I didn't say anything, but the smirk and small wave of my cupped fingers told him all he needed to know. His first throw bounced off my chin. I raised a brow. "And you won marksmanship metals?"
"Shut up! A handgun is way different than a stupid piece of fru..." My shot landed in his mouth while he was speaking. In retaliation, he fired one after another in rapid succession. Three of them I caught, but the fourth went wide. I couldn't help the smile as I chewed; Duo was laughing too hard.
His laughter stopped, and suddenly he reached across the table to grab my hand. "Come on vacation with me, Heero. Let's get away from here, and do something different." I wasn't sure how to respond. Such an intense expression was highly unusual for him. "This place, it's wearing you down. Can't you see? We've ten weeks until school starts again, and I am sick of the city."
"I thought you were going to work for Howard this break."
He dismissed it. "Howard doesn't need me. Besides, he'd actually make me work." Duo managed to look outraged.
"But, I have to find a job..."
"I'll take care of it. I know a couple of people that'll find something for you... and not just a shit job either." He'd brush away my words.
"I can't just leave my apartment... my mail..."
"Heero," he'd dropped my hand, his eyes still holding mine. "Just let the apartment go. You can move in here. And we can have the mail forwarded."
The reluctance I felt in accepting his invitation more than doubled. As my best friend, Duo had proved himself worthy of my trust time and again. Though he'd lived in the apartment for nearly a year, he'd yet to share it with anyone, and despite his gregariousness, he rarely had company. His offer held more than a spur of the moment utterance or some misguided sense of pity. I lowered my gaze, finding the remnants on my plate suddenly interesting. "They want me in counseling starting next week."
When he didn't say anything for several seconds, I raised my head. He was watching me, his face had lost all animation. "I know," he said simply.
He continued to watch me, gauging what my reaction to his answer would be. When he spoke, he kept his voice low, earnest. "For two reasons actually. The first, I can't think of anyone else I'd rather go somewhere with. But mostly, you've never fainted on me before." He grinned at my half-hearted glare. "We can go somewhere for the weekend, or wait until after you see that psychiatrist next week. I'll leave it up to you."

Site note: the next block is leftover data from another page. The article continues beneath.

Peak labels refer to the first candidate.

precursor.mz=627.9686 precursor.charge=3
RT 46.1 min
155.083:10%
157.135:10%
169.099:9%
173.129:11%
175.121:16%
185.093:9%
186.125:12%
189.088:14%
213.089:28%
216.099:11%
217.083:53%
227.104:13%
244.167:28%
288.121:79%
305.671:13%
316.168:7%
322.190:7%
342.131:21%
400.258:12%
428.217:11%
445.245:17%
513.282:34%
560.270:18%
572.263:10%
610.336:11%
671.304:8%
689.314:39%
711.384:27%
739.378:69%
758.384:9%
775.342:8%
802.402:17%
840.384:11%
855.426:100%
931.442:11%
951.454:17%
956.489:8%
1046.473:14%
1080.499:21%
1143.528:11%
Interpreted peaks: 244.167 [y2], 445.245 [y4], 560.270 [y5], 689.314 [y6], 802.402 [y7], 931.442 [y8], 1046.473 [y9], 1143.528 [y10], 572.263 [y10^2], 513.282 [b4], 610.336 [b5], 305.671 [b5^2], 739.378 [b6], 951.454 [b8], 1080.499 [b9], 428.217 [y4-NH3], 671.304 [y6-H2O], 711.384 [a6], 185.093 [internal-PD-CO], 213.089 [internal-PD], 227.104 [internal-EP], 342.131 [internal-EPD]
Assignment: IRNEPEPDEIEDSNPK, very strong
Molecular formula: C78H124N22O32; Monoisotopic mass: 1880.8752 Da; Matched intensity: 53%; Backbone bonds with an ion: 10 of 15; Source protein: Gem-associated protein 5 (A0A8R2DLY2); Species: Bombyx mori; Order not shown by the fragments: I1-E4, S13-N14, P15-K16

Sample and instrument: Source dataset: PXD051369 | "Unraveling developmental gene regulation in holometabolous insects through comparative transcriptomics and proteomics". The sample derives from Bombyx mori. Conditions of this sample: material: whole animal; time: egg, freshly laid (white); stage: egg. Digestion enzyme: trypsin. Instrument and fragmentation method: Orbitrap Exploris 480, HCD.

"Where..." I had to clear my throat suddenly. "Where would we go?"
Duo smiled. "Anywhere you want. Cannes, Monte Carlo, Corsica, Sicily, Greece! Hell, we can even stay here and pretend to be tourists if you wanted."
That idea had a certain appeal to me. "Tourists? What would we do?"
His hand waved about. "You know, check out the Louvre, climb the Eiffel Tower, visit the Bastille, have picnics in the park, eat escargot and drink Pernod on the Champ Elysee." His voice had grown more excited as he spoke, and for a moment I could see us doing some of those things he mentioned. "We could even pretend to be different people," a quick flash of annoyance. "Besides Gene and Pete." His eyes took on a mischievous light. "I got it. We could be like that book from class. You could be Henry Miller, and I'll be Anais Nin."
Brows puckered, I puzzled it out. "Henry Miller and Anais Nin? But..." I frowned slightly. "They were lovers." His eyes widened slightly. "And Anais was female." His mouth opened. "You never read the book, did you?" He shook his head. "How do you do it? Pass all your classes and never study."
One shoulder hiked up higher than the other, dislodging his braid. "I never figured that part out. Just lucky that way, I guess."
Luck. For more than a year, I'd muddled through life, attempting to make something from the existence given to me. I'd done what'd been expected, followed their rules, made the right choices as dictated by some group of old men. I'd been a melting lump of ice cream. And luck never played a part.
"I'll accept your invitation, but only on one condition," he waited for it. "I get to be Anais Nin." At his startled look, I added, "I've decided I need more unconventionalism." I also decided Duo's laughter was a good thing to hear.